Jimmy The Great

Michael Amato



Jimmy Howard USA Today


Michael Amato looks at Jimmy Howard’s strong play in 2013.

When Nicklas Lidstrom retired this past off-season it certainly would have given fans and many in the Detroit Red Wings organization a fearful outlook on the future. Perhaps what worried everyone more than the loss of their franchise defenseman, was the fear of the unknown. Lidstrom had been a fixture on the Red Wing blueline for 20 years. Some young fans in Detroit probably couldn’t imagine a scenario without the seven-time Norris Trophy winner being a part of the squad.

The loss of Lidstrom was so devastating because like many other great players, he has a trickle down effect throughout the roster. Just look at what he did for his defense partner Ian White last year. White enjoyed a career revival in 2011-12 and had one of his best statistical seasons ever, with 32 points and a plus-23 rating. In 2013, without Lidstrom, White has really struggled with just two points so far and has even been a healthy scratch on several occasions.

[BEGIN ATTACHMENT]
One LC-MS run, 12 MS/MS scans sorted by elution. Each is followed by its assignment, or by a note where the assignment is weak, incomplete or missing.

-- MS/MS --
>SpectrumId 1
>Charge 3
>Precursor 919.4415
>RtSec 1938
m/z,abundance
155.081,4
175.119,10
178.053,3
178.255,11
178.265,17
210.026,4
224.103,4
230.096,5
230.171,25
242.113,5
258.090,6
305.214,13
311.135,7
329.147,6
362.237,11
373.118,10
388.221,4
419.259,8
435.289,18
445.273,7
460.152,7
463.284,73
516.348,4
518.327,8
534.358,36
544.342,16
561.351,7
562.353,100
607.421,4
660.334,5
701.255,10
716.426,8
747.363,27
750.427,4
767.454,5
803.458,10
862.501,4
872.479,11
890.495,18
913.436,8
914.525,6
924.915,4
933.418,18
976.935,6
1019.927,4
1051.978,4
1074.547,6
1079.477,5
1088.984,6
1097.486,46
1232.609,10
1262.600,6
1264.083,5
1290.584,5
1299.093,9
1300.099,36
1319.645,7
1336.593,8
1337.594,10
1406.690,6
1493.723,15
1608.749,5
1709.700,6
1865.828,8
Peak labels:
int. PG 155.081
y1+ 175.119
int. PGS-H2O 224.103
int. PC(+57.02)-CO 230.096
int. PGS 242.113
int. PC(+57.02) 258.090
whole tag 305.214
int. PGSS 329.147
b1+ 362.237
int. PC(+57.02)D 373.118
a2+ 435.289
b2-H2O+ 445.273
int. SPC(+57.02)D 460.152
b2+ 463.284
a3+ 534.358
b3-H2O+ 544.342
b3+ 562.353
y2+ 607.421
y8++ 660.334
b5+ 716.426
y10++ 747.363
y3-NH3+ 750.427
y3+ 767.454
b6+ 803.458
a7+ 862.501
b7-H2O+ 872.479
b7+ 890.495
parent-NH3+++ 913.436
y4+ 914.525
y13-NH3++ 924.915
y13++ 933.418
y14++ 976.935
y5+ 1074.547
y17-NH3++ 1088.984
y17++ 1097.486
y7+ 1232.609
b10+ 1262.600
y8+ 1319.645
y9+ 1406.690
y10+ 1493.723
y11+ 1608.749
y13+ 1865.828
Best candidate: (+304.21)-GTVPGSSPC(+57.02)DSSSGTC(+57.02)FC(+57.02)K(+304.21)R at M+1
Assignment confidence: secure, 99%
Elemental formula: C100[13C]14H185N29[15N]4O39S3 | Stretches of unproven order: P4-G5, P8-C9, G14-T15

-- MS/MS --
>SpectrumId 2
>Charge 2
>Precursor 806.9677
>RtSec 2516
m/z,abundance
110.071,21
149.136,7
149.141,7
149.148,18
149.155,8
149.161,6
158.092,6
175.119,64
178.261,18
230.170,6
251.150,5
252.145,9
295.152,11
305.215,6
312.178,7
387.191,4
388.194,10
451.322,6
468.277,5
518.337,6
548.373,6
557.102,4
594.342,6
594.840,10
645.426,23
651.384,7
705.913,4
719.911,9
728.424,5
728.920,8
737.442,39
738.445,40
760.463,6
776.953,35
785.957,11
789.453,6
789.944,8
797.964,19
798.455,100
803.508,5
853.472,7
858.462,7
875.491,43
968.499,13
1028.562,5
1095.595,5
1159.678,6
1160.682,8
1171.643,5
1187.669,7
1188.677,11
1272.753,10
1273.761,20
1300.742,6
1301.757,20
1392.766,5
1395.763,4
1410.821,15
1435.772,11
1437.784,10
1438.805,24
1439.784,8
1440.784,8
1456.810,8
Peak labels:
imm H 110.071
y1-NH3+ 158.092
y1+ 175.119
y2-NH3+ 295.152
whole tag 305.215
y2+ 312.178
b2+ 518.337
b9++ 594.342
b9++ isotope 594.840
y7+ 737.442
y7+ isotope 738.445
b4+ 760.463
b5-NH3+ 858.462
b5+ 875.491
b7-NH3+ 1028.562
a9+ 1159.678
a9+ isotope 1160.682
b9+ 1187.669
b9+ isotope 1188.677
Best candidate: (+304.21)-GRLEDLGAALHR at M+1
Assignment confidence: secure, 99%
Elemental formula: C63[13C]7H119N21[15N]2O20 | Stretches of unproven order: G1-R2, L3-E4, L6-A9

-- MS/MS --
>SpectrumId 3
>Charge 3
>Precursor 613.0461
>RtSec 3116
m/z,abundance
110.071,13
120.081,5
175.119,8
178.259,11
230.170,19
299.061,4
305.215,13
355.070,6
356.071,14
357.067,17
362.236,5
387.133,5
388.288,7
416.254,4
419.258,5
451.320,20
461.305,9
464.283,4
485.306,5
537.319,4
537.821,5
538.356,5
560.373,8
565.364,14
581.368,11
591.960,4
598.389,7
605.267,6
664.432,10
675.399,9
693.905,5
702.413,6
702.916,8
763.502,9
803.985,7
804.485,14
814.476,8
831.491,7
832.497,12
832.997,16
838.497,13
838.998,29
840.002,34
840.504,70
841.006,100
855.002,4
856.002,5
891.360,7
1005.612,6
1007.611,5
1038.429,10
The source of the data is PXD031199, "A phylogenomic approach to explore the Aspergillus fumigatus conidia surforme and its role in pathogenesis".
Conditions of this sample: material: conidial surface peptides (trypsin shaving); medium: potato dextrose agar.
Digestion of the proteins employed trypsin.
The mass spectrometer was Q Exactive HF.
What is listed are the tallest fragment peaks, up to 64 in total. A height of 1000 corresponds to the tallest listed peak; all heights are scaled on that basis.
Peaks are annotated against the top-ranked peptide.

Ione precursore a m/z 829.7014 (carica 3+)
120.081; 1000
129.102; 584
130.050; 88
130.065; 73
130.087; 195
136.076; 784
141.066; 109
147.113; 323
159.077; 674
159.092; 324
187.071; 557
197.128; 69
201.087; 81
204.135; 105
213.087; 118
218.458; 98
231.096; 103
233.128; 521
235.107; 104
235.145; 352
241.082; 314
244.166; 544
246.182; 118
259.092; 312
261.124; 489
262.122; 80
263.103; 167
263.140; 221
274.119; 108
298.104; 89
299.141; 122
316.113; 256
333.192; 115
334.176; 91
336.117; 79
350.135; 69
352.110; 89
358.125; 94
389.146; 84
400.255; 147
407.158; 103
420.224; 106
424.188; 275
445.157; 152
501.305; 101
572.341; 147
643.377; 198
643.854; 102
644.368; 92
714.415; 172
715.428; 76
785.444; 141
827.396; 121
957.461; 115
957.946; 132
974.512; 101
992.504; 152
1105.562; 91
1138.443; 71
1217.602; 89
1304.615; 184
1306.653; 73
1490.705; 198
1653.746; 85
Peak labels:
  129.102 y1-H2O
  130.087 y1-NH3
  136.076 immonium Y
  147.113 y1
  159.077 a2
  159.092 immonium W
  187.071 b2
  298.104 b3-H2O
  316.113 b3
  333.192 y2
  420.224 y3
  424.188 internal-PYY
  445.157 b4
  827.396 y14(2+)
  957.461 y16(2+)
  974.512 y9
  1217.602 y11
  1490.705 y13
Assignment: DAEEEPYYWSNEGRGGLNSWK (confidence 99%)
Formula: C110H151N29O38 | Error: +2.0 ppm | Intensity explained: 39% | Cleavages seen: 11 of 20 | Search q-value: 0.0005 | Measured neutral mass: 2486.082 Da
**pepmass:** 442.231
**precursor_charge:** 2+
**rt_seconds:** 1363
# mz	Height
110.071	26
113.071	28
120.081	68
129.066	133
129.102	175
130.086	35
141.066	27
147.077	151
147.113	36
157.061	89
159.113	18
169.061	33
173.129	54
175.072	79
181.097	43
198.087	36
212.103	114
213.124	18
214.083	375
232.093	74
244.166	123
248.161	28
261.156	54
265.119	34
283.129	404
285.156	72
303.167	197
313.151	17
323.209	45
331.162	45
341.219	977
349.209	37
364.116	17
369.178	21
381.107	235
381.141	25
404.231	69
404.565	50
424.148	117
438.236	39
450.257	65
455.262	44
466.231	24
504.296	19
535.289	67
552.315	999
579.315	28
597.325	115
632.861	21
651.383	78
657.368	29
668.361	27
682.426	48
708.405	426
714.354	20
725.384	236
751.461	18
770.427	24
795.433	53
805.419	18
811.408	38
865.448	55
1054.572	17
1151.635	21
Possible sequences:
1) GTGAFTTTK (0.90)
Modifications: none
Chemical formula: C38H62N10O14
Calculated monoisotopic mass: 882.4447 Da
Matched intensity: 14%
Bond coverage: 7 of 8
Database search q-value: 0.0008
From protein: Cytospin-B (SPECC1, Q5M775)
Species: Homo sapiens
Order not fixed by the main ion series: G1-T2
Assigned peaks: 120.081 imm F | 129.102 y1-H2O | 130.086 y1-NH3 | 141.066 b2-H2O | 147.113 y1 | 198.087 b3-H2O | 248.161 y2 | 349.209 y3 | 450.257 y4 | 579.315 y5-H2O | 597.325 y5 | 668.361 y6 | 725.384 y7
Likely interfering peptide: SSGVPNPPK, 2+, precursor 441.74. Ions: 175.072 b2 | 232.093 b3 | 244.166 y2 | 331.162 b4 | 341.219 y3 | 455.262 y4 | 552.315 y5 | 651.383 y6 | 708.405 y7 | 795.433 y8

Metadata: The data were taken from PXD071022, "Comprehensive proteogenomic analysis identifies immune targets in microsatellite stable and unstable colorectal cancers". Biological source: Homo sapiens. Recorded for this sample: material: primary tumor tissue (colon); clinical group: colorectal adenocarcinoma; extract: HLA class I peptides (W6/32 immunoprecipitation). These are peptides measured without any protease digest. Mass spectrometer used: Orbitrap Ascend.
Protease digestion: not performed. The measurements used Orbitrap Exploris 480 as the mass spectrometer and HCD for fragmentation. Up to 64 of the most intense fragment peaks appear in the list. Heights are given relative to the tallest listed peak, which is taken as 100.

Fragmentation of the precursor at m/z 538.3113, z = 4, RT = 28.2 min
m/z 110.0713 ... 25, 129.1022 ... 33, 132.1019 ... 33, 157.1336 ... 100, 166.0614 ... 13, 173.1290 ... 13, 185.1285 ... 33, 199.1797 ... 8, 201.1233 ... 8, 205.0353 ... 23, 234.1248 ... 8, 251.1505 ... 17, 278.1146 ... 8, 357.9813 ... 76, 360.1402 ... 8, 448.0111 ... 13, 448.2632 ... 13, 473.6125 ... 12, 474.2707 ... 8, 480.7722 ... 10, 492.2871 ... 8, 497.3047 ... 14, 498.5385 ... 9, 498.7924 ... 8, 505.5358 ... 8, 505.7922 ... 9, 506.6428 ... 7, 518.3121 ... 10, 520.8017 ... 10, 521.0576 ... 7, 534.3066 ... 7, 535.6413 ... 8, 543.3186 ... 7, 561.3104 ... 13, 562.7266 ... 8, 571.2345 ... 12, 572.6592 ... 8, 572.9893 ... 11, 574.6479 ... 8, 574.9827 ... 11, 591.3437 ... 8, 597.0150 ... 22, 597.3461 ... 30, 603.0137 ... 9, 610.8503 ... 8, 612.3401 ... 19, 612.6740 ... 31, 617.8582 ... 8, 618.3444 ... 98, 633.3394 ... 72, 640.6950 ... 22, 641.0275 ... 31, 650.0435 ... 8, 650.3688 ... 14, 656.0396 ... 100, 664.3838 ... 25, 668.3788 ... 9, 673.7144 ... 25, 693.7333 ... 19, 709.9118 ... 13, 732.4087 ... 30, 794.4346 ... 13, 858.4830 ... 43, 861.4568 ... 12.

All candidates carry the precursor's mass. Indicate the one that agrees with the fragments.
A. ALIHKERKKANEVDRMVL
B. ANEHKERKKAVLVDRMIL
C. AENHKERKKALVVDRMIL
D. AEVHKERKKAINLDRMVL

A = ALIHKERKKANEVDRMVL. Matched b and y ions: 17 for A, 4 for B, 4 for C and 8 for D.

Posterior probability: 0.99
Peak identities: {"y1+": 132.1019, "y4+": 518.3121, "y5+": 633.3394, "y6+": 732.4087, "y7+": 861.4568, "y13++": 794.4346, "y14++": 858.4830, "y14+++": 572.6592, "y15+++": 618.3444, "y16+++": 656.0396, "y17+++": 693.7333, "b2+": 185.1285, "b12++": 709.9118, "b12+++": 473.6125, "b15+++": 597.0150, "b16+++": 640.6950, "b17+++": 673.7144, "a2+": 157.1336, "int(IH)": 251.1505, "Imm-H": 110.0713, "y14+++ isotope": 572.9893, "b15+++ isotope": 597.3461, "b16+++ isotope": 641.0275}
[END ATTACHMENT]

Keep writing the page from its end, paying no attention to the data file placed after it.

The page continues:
Lidstrom’s departure would have had many concerned from an offensive perspective, but the Swede had an innate talent to defend effortlessly. His ability to shut down opponent’s top lines is something Detroit has relied on greatly over the years. Now that he’s gone, there will be a lot more pressure placed squarely on the shoulders of goaltender Jimmy Howard.

Howard had a breakout last season in the Motor City and was named an All-Star. His six shutouts, .920 save percentage, and 2.12 goals against average gave Detroit something they haven’t had in quite some time, top notch goaltending. Sure, the Red Wings have had adequate play between the pipes over the past 20 years, but they have never had that guy who was among the league’s elite. Whether it was a past his prime Dominik Has